It was the Spaniards who gave the world the notion that an aristocrat's blood is not red but blue. The Spanish nobility started taking shape around the ninth century in classic military fashion, occupying land as warriors on horseback. They were to continue the process for more than five hundred years, clawing back sections of the peninsula from its Moorish occupiers, and a nobleman demonstrated his pedigree by holding up his sword arm to display the filigree of blue-blooded veins beneath his pale skin—proof that his birth had not been contaminated by the dark-skinned enemy. Sangre azul, blue blood, was thus a euphemism for being a white people, white man—Spain's own particular reminder that the refined footsteps of the aristocracy through history carry the rather less refined spoor of racism.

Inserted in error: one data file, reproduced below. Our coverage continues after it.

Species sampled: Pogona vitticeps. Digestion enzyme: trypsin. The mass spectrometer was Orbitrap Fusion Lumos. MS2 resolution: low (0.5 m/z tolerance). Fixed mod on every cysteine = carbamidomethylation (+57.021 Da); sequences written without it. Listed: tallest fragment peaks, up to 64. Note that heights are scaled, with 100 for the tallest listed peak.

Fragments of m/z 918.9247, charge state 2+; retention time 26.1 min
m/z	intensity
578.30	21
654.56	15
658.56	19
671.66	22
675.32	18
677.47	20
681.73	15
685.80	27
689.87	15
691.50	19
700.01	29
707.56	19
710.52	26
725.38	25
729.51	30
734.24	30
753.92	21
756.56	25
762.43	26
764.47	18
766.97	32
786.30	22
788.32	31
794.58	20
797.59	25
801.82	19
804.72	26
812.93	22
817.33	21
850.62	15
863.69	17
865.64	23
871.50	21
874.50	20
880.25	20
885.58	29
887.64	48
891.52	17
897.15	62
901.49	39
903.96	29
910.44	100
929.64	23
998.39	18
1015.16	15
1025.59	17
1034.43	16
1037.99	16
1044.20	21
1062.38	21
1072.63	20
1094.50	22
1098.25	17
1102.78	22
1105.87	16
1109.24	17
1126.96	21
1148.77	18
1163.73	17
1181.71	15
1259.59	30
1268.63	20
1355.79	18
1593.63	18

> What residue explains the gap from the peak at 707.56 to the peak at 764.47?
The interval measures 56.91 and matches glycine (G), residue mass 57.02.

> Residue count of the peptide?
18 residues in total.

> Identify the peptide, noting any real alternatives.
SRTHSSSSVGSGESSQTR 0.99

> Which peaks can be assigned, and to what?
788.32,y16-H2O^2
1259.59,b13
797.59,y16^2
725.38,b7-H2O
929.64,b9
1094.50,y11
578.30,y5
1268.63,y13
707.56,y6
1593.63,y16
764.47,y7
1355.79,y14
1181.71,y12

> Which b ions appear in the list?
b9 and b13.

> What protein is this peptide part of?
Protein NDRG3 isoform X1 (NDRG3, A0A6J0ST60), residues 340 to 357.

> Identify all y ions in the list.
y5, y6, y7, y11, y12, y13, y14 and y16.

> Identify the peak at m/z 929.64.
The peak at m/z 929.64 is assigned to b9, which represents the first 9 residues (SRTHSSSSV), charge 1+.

Following the expulsion of the Arabic Moors and most of the Sephardic Jews from the Iberian peninsula, the remaining Jews and Muslims were forced to Converso, convert to Roman Catholicism, becoming "New Christians", who were sometimes discriminated against by the "Old Christians" in some cities (including Toledo, Spain, Toledo), despite condemnations by the Church and the State, which both welcomed the new flock. The Inquisition was carried out by members of the Dominican Order in order to weed out the converts who still practiced Judaism and Islam in secret. The system and ideology of the ''limpieza de sangre'' ostracized false Christian converts from society in order to protect it against treason. The remnants of such legislation persevered into the 19th century in military contexts. In Portugal, the legal distinction between New and Old Christian was only ended through a legal decree issued by the Marquis of Pombal in 1772, almost three centuries after the implementation of the racist discrimination. The ''limpieza de sangre'' legislation was common also during the Spanish colonization of the Americas, colonization of the Americas, where it led to the racial and feudal separation of peoples and social strata in the colonies. It was however often ignored in practice, as the new colonies needed skilled people. At the end of the Spanish Renaissance, Renaissance, the Valladolid debate (1550–1551), concerning the treatment of the Indigenous people of the Americas, natives of the "New World" pitted the Dominican friar and Bishop of Chiapas, Bartolomé de Las Casas, to another Dominican and Humanist philosophy, philosopher, Juan Ginés de Sepúlveda. The latter argued that the Indigenous peoples of the Americas, Indians practiced human sacrifice of innocents, cannibalism, and other such "crimes against nature"; they were unacceptable and should be suppressed by any means possible including war, thus reducing them to slavery or serfdom was in accordance with Catholic theology and natural law. To the contrary, Bartolomé de Las Casas argued that the Amerindians were free men in the natural order and deserved the same treatment as others, according to Catholic theology. It was one of the many controversies concerning racism, slavery, religion, and European morality that would arise in the following centuries and which resulted in the legislation protecting the natives. The marriage between Luisa de Abrego, a free black domestic servant from Seville and Miguel Rodríguez, a white segovian conquistador in 1565 in St. Augustine (Spanish Florida), is the first known and recorded Christian marriage anywhere in the continental United States. In the Spanish colonies, Spaniards developed a complex Castas, caste system based on race, which was used for social control, and which also determined a person's importance in society. While many Latin American countries have long since rendered the system officially illegal through legislation, usually at the time of their independence,